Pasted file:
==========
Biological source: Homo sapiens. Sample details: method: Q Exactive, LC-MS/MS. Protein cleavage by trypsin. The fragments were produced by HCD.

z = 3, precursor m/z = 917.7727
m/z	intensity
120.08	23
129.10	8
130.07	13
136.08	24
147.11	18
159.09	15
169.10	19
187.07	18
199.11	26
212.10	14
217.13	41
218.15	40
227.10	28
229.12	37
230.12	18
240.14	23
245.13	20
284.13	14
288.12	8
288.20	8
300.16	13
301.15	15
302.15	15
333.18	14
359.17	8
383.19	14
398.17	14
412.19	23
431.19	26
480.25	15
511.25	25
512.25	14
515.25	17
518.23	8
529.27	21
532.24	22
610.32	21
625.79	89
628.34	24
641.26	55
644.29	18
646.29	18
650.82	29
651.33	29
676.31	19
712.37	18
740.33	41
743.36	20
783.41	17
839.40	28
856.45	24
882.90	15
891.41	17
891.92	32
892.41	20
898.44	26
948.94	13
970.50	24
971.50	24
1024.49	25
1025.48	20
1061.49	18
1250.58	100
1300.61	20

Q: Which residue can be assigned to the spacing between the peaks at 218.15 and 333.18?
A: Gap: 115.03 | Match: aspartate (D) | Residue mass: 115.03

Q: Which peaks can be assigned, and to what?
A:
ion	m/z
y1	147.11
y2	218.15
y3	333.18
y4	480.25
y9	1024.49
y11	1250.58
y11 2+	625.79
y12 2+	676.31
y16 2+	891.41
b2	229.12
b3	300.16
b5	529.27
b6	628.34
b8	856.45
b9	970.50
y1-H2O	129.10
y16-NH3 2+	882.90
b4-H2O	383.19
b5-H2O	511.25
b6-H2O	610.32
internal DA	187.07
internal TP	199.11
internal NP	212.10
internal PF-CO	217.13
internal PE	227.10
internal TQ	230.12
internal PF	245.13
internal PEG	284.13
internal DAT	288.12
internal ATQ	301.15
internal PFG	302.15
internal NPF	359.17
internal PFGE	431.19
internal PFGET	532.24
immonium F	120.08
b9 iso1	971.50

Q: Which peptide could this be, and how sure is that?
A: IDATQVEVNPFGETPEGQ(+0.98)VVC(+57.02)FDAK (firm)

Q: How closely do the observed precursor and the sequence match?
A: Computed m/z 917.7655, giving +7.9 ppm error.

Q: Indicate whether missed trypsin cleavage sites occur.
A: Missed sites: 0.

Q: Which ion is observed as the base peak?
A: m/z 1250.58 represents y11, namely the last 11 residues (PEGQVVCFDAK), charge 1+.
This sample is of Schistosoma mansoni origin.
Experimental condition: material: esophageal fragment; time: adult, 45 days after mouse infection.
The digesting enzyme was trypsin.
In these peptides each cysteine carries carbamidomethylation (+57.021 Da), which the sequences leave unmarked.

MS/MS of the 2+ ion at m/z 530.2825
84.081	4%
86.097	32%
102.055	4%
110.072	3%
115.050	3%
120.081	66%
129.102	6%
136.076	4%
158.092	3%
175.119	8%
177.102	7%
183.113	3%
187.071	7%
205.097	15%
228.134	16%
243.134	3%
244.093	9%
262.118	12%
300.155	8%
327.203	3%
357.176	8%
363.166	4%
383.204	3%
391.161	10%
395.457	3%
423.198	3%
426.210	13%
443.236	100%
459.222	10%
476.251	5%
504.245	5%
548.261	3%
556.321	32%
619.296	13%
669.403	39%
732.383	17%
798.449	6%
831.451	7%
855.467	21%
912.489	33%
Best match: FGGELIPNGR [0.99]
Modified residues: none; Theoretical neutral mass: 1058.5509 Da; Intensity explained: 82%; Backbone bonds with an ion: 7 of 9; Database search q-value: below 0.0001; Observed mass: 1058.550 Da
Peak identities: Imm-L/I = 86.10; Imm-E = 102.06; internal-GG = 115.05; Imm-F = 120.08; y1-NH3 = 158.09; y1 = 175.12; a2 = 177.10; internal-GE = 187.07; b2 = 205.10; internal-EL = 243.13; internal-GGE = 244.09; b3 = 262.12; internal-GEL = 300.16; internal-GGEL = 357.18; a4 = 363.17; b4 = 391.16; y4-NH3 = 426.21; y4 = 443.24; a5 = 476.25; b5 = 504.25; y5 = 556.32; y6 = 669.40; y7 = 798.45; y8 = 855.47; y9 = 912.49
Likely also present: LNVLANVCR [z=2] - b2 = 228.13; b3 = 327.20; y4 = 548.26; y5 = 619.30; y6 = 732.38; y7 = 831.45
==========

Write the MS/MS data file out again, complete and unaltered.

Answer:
Biological source: Homo sapiens. Sample details: method: Q Exactive, LC-MS/MS. Protein cleavage by trypsin. The fragments were produced by HCD.

z = 3, precursor m/z = 917.7727
m/z	intensity
120.08	23
129.10	8
130.07	13
136.08	24
147.11	18
159.09	15
169.10	19
187.07	18
199.11	26
212.10	14
217.13	41
218.15	40
227.10	28
229.12	37
230.12	18
240.14	23
245.13	20
284.13	14
288.12	8
288.20	8
300.16	13
301.15	15
302.15	15
333.18	14
359.17	8
383.19	14
398.17	14
412.19	23
431.19	26
480.25	15
511.25	25
512.25	14
515.25	17
518.23	8
529.27	21
532.24	22
610.32	21
625.79	89
628.34	24
641.26	55
644.29	18
646.29	18
650.82	29
651.33	29
676.31	19
712.37	18
740.33	41
743.36	20
783.41	17
839.40	28
856.45	24
882.90	15
891.41	17
891.92	32
892.41	20
898.44	26
948.94	13
970.50	24
971.50	24
1024.49	25
1025.48	20
1061.49	18
1250.58	100
1300.61	20

Q: Which residue can be assigned to the spacing between the peaks at 218.15 and 333.18?
A: Gap: 115.03 | Match: aspartate (D) | Residue mass: 115.03

Q: Which peaks can be assigned, and to what?
A:
ion	m/z
y1	147.11
y2	218.15
y3	333.18
y4	480.25
y9	1024.49
y11	1250.58
y11 2+	625.79
y12 2+	676.31
y16 2+	891.41
b2	229.12
b3	300.16
b5	529.27
b6	628.34
b8	856.45
b9	970.50
y1-H2O	129.10
y16-NH3 2+	882.90
b4-H2O	383.19
b5-H2O	511.25
b6-H2O	610.32
internal DA	187.07
internal TP	199.11
internal NP	212.10
internal PF-CO	217.13
internal PE	227.10
internal TQ	230.12
internal PF	245.13
internal PEG	284.13
internal DAT	288.12
internal ATQ	301.15
internal PFG	302.15
internal NPF	359.17
internal PFGE	431.19
internal PFGET	532.24
immonium F	120.08
b9 iso1	971.50

Q: Which peptide could this be, and how sure is that?
A: IDATQVEVNPFGETPEGQ(+0.98)VVC(+57.02)FDAK (firm)

Q: How closely do the observed precursor and the sequence match?
A: Computed m/z 917.7655, giving +7.9 ppm error.

Q: Indicate whether missed trypsin cleavage sites occur.
A: Missed sites: 0.

Q: Which ion is observed as the base peak?
A: m/z 1250.58 represents y11, namely the last 11 residues (PEGQVVCFDAK), charge 1+.
This sample is of Schistosoma mansoni origin.
Experimental condition: material: esophageal fragment; time: adult, 45 days after mouse infection.
The digesting enzyme was trypsin.
In these peptides each cysteine carries carbamidomethylation (+57.021 Da), which the sequences leave unmarked.

MS/MS of the 2+ ion at m/z 530.2825
84.081	4%
86.097	32%
102.055	4%
110.072	3%
115.050	3%
120.081	66%
129.102	6%
136.076	4%
158.092	3%
175.119	8%
177.102	7%
183.113	3%
187.071	7%
205.097	15%
228.134	16%
243.134	3%
244.093	9%
262.118	12%
300.155	8%
327.203	3%
357.176	8%
363.166	4%
383.204	3%
391.161	10%
395.457	3%
423.198	3%
426.210	13%
443.236	100%
459.222	10%
476.251	5%
504.245	5%
548.261	3%
556.321	32%
619.296	13%
669.403	39%
732.383	17%
798.449	6%
831.451	7%
855.467	21%
912.489	33%
Best match: FGGELIPNGR [0.99]
Modified residues: none; Theoretical neutral mass: 1058.5509 Da; Intensity explained: 82%; Backbone bonds with an ion: 7 of 9; Database search q-value: below 0.0001; Observed mass: 1058.550 Da
Peak identities: Imm-L/I = 86.10; Imm-E = 102.06; internal-GG = 115.05; Imm-F = 120.08; y1-NH3 = 158.09; y1 = 175.12; a2 = 177.10; internal-GE = 187.07; b2 = 205.10; internal-EL = 243.13; internal-GGE = 244.09; b3 = 262.12; internal-GEL = 300.16; internal-GGEL = 357.18; a4 = 363.17; b4 = 391.16; y4-NH3 = 426.21; y4 = 443.24; a5 = 476.25; b5 = 504.25; y5 = 556.32; y6 = 669.40; y7 = 798.45; y8 = 855.47; y9 = 912.49
Likely also present: LNVLANVCR [z=2] - b2 = 228.13; b3 = 327.20; y4 = 548.26; y5 = 619.30; y6 = 732.38; y7 = 831.45